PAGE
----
Just under 44 million Americans had no health insurance in 2006, according to a survey by the U.S. Centers for Disease Control and Prevention released last Monday. Their survey of 100,000 Americans is lower than previous federal estimates of 46 million. "In 2006, there were 43.6 million Americans of all ages who did not have health insurance (at the time of the interview), or 14.8 percent of the population," the CDC said in a statement.
The survey, by the CDC’s National Center for Health Statistics, found that 54.5 million Americans of all ages, or 18.6 percent of the population, had no insurance for at least part of the year in 2006.
"Among working-age Americans (those ages 18-64), there were 19.8 percent who did not have health insurance in 2006, a slight increase from 18.9 percent in 2005," the CDC added.
Providing health insurance to everyone is one of the top political issues leading up to the 2008 national election. The United States has no organized system for providing health care; most people are covered by employer-sponsored insurance.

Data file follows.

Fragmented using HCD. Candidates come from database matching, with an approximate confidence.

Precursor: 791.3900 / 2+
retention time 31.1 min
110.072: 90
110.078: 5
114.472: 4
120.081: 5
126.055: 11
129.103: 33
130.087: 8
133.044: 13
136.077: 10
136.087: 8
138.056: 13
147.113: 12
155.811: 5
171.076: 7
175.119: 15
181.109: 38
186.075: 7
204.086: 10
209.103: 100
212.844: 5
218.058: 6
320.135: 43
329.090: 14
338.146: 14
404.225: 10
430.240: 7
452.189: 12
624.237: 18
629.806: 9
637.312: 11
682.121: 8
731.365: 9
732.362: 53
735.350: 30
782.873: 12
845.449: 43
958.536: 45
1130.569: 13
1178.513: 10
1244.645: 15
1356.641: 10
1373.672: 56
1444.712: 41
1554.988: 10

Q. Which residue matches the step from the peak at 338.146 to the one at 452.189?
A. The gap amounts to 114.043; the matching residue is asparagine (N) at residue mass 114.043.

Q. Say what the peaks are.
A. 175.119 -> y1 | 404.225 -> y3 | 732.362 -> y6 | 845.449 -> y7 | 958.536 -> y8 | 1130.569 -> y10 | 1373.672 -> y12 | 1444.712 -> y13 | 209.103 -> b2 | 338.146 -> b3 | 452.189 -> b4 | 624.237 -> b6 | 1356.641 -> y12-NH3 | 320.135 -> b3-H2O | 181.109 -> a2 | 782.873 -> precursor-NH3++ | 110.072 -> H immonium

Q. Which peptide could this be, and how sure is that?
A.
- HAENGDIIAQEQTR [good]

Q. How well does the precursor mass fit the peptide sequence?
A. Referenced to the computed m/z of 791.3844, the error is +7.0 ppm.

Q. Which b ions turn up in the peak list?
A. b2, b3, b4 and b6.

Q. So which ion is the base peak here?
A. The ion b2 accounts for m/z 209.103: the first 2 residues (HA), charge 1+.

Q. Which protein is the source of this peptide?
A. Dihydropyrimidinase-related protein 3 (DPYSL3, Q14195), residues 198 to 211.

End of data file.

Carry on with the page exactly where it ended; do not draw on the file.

About 43 million people over 65 are covered by Medicare, the $408 billion state-federal health insurance system for the elderly and disabled. The poor and some younger disabled people are eligible for Medicaid, another state-federal health insurance plan.
The CDC report found that 18 percent of poor adults under the age of 65 were on Medicare or Medicaid. "Almost one-third of children (32.3 percent) were covered by a public plan, compared with 12.4 percent of adults 18 to 64 years," the report reads.
"Approximately 9.3 percent of children under the age of 18 did not have health insurance in 2006, a decrease from 13.9 percent in 1997," the CDC report read.
Texas had the largest percentage of people without health insurance in 2006, with 23.8 percent of the population not covered, and Michigan had the lowest, at 7.7 percent, according to the report, published on the Internet at http://www.cdc.gov/nchs/pressroom/07newsreleases/insurance.htm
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